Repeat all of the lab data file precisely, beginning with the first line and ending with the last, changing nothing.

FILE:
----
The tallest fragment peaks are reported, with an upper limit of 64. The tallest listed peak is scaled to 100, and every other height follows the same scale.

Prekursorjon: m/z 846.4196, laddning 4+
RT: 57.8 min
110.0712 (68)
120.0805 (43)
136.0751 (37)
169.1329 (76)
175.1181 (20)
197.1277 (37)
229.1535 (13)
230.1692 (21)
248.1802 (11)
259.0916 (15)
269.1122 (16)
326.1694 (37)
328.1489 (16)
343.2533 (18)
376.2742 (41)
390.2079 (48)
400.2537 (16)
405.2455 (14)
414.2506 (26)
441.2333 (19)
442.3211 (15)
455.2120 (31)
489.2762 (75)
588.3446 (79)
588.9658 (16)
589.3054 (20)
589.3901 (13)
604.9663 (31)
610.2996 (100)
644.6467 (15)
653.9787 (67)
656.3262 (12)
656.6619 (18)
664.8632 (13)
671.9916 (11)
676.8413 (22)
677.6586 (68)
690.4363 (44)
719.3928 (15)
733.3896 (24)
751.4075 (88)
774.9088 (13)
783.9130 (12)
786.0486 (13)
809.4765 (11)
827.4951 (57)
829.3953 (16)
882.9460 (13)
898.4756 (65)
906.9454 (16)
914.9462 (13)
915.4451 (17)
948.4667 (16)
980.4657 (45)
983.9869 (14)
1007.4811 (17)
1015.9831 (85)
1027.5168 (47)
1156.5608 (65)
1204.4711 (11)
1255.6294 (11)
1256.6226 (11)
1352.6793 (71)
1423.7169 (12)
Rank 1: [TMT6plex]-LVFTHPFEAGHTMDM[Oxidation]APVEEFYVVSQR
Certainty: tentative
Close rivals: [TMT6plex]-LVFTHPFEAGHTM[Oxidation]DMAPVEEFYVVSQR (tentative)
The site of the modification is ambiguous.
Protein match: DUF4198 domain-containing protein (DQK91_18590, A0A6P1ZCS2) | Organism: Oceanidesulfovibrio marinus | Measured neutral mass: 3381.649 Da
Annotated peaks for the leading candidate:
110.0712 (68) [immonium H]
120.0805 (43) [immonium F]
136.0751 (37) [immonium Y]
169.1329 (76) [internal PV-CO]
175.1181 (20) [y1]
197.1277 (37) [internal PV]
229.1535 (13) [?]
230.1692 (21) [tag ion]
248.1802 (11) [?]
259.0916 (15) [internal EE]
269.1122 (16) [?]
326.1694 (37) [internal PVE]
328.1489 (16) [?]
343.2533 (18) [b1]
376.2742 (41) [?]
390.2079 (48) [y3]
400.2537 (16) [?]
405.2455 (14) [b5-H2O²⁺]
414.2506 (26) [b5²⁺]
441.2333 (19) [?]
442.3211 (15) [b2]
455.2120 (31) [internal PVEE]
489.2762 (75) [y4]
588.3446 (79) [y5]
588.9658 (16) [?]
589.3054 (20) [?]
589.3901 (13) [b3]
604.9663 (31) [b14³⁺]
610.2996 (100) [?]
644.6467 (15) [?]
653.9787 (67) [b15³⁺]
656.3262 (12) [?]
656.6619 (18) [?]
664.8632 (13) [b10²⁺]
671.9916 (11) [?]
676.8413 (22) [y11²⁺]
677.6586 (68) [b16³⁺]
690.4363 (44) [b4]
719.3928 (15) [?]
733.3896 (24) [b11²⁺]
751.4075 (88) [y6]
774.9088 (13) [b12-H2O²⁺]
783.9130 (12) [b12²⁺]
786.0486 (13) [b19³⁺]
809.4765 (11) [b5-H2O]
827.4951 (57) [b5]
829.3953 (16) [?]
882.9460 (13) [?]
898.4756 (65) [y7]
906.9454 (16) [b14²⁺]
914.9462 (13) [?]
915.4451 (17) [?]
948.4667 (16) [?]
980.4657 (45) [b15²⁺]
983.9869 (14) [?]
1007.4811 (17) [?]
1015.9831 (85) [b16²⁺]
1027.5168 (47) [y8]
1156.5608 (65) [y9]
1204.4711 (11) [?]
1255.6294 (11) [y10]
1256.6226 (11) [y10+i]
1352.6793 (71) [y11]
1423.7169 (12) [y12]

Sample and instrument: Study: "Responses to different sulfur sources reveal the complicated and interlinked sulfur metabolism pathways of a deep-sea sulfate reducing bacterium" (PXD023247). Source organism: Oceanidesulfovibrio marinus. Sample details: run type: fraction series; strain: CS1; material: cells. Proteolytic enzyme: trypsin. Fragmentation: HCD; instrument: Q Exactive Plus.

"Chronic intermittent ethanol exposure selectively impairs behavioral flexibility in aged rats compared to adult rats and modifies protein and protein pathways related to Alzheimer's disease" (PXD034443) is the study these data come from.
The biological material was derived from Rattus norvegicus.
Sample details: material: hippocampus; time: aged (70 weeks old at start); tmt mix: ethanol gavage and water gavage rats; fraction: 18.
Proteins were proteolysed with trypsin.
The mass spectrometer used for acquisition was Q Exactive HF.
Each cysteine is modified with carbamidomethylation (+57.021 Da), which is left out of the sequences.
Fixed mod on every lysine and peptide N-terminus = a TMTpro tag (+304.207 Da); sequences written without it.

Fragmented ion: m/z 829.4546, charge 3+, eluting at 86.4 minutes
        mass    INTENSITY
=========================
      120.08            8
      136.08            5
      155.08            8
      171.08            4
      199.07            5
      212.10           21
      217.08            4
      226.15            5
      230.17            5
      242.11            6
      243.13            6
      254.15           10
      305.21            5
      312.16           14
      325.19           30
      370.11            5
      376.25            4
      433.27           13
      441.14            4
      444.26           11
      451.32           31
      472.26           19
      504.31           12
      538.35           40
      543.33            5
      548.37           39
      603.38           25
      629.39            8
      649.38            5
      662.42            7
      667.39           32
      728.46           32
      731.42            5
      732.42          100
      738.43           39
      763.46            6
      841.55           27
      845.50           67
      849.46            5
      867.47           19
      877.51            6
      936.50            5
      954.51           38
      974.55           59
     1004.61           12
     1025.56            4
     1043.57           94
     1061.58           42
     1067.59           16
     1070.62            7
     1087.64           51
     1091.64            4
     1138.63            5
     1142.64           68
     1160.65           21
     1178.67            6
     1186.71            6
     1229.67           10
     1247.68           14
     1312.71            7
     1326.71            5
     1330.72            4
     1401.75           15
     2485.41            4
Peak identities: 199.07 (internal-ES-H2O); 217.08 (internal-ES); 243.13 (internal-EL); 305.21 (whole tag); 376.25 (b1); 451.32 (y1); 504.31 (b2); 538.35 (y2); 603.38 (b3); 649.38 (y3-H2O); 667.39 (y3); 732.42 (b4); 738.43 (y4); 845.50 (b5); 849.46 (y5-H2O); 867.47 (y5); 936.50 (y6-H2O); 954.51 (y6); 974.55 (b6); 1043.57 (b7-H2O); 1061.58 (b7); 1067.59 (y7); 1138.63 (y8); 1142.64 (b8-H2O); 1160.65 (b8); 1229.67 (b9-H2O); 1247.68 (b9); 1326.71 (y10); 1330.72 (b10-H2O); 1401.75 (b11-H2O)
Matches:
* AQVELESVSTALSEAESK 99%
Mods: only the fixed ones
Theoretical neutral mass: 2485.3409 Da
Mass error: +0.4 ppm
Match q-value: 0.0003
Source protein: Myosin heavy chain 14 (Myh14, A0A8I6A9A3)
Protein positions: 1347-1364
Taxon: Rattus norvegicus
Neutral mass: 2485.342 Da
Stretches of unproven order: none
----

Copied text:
The tallest fragment peaks are reported, with an upper limit of 64. The tallest listed peak is scaled to 100, and every other height follows the same scale.

Prekursorjon: m/z 846.4196, laddning 4+
RT: 57.8 min
110.0712 (68)
120.0805 (43)
136.0751 (37)
169.1329 (76)
175.1181 (20)
197.1277 (37)
229.1535 (13)
230.1692 (21)
248.1802 (11)
259.0916 (15)
269.1122 (16)
326.1694 (37)
328.1489 (16)
343.2533 (18)
376.2742 (41)
390.2079 (48)
400.2537 (16)
405.2455 (14)
414.2506 (26)
441.2333 (19)
442.3211 (15)
455.2120 (31)
489.2762 (75)
588.3446 (79)
588.9658 (16)
589.3054 (20)
589.3901 (13)
604.9663 (31)
610.2996 (100)
644.6467 (15)
653.9787 (67)
656.3262 (12)
656.6619 (18)
664.8632 (13)
671.9916 (11)
676.8413 (22)
677.6586 (68)
690.4363 (44)
719.3928 (15)
733.3896 (24)
751.4075 (88)
774.9088 (13)
783.9130 (12)
786.0486 (13)
809.4765 (11)
827.4951 (57)
829.3953 (16)
882.9460 (13)
898.4756 (65)
906.9454 (16)
914.9462 (13)
915.4451 (17)
948.4667 (16)
980.4657 (45)
983.9869 (14)
1007.4811 (17)
1015.9831 (85)
1027.5168 (47)
1156.5608 (65)
1204.4711 (11)
1255.6294 (11)
1256.6226 (11)
1352.6793 (71)
1423.7169 (12)
Rank 1: [TMT6plex]-LVFTHPFEAGHTMDM[Oxidation]APVEEFYVVSQR
Certainty: tentative
Close rivals: [TMT6plex]-LVFTHPFEAGHTM[Oxidation]DMAPVEEFYVVSQR (tentative)
The site of the modification is ambiguous.
Protein match: DUF4198 domain-containing protein (DQK91_18590, A0A6P1ZCS2) | Organism: Oceanidesulfovibrio marinus | Measured neutral mass: 3381.649 Da
Annotated peaks for the leading candidate:
110.0712 (68) [immonium H]
120.0805 (43) [immonium F]
136.0751 (37) [immonium Y]
169.1329 (76) [internal PV-CO]
175.1181 (20) [y1]
197.1277 (37) [internal PV]
229.1535 (13) [?]
230.1692 (21) [tag ion]
248.1802 (11) [?]
259.0916 (15) [internal EE]
269.1122 (16) [?]
326.1694 (37) [internal PVE]
328.1489 (16) [?]
343.2533 (18) [b1]
376.2742 (41) [?]
390.2079 (48) [y3]
400.2537 (16) [?]
405.2455 (14) [b5-H2O²⁺]
414.2506 (26) [b5²⁺]
441.2333 (19) [?]
442.3211 (15) [b2]
455.2120 (31) [internal PVEE]
489.2762 (75) [y4]
588.3446 (79) [y5]
588.9658 (16) [?]
589.3054 (20) [?]
589.3901 (13) [b3]
604.9663 (31) [b14³⁺]
610.2996 (100) [?]
644.6467 (15) [?]
653.9787 (67) [b15³⁺]
656.3262 (12) [?]
656.6619 (18) [?]
664.8632 (13) [b10²⁺]
671.9916 (11) [?]
676.8413 (22) [y11²⁺]
677.6586 (68) [b16³⁺]
690.4363 (44) [b4]
719.3928 (15) [?]
733.3896 (24) [b11²⁺]
751.4075 (88) [y6]
774.9088 (13) [b12-H2O²⁺]
783.9130 (12) [b12²⁺]
786.0486 (13) [b19³⁺]
809.4765 (11) [b5-H2O]
827.4951 (57) [b5]
829.3953 (16) [?]
882.9460 (13) [?]
898.4756 (65) [y7]
906.9454 (16) [b14²⁺]
914.9462 (13) [?]
915.4451 (17) [?]
948.4667 (16) [?]
980.4657 (45) [b15²⁺]
983.9869 (14) [?]
1007.4811 (17) [?]
1015.9831 (85) [b16²⁺]
1027.5168 (47) [y8]
1156.5608 (65) [y9]
1204.4711 (11) [?]
1255.6294 (11) [y10]
1256.6226 (11) [y10+i]
1352.6793 (71) [y11]
1423.7169 (12) [y12]

Sample and instrument: Study: "Responses to different sulfur sources reveal the complicated and interlinked sulfur metabolism pathways of a deep-sea sulfate reducing bacterium" (PXD023247). Source organism: Oceanidesulfovibrio marinus. Sample details: run type: fraction series; strain: CS1; material: cells. Proteolytic enzyme: trypsin. Fragmentation: HCD; instrument: Q Exactive Plus.

"Chronic intermittent ethanol exposure selectively impairs behavioral flexibility in aged rats compared to adult rats and modifies protein and protein pathways related to Alzheimer's disease" (PXD034443) is the study these data come from.
The biological material was derived from Rattus norvegicus.
Sample details: material: hippocampus; time: aged (70 weeks old at start); tmt mix: ethanol gavage and water gavage rats; fraction: 18.
Proteins were proteolysed with trypsin.
The mass spectrometer used for acquisition was Q Exactive HF.
Each cysteine is modified with carbamidomethylation (+57.021 Da), which is left out of the sequences.
Fixed mod on every lysine and peptide N-terminus = a TMTpro tag (+304.207 Da); sequences written without it.

Fragmented ion: m/z 829.4546, charge 3+, eluting at 86.4 minutes
        mass    INTENSITY
=========================
      120.08            8
      136.08            5
      155.08            8
      171.08            4
      199.07            5
      212.10           21
      217.08            4
      226.15            5
      230.17            5
      242.11            6
      243.13            6
      254.15           10
      305.21            5
      312.16           14
      325.19           30
      370.11            5
      376.25            4
      433.27           13
      441.14            4
      444.26           11
      451.32           31
      472.26           19
      504.31           12
      538.35           40
      543.33            5
      548.37           39
      603.38           25
      629.39            8
      649.38            5
      662.42            7
      667.39           32
      728.46           32
      731.42            5
      732.42          100
      738.43           39
      763.46            6
      841.55           27
      845.50           67
      849.46            5
      867.47           19
      877.51            6
      936.50            5
      954.51           38
      974.55           59
     1004.61           12
     1025.56            4
     1043.57           94
     1061.58           42
     1067.59           16
     1070.62            7
     1087.64           51
     1091.64            4
     1138.63            5
     1142.64           68
     1160.65           21
     1178.67            6
     1186.71            6
     1229.67           10
     1247.68           14
     1312.71            7
     1326.71            5
     1330.72            4
     1401.75           15
     2485.41            4
Peak identities: 199.07 (internal-ES-H2O); 217.08 (internal-ES); 243.13 (internal-EL); 305.21 (whole tag); 376.25 (b1); 451.32 (y1); 504.31 (b2); 538.35 (y2); 603.38 (b3); 649.38 (y3-H2O); 667.39 (y3); 732.42 (b4); 738.43 (y4); 845.50 (b5); 849.46 (y5-H2O); 867.47 (y5); 936.50 (y6-H2O); 954.51 (y6); 974.55 (b6); 1043.57 (b7-H2O); 1061.58 (b7); 1067.59 (y7); 1138.63 (y8); 1142.64 (b8-H2O); 1160.65 (b8); 1229.67 (b9-H2O); 1247.68 (b9); 1326.71 (y10); 1330.72 (b10-H2O); 1401.75 (b11-H2O)
Matches:
* AQVELESVSTALSEAESK 99%
Mods: only the fixed ones
Theoretical neutral mass: 2485.3409 Da
Mass error: +0.4 ppm
Match q-value: 0.0003
Source protein: Myosin heavy chain 14 (Myh14, A0A8I6A9A3)
Protein positions: 1347-1364
Taxon: Rattus norvegicus
Neutral mass: 2485.342 Da
Stretches of unproven order: none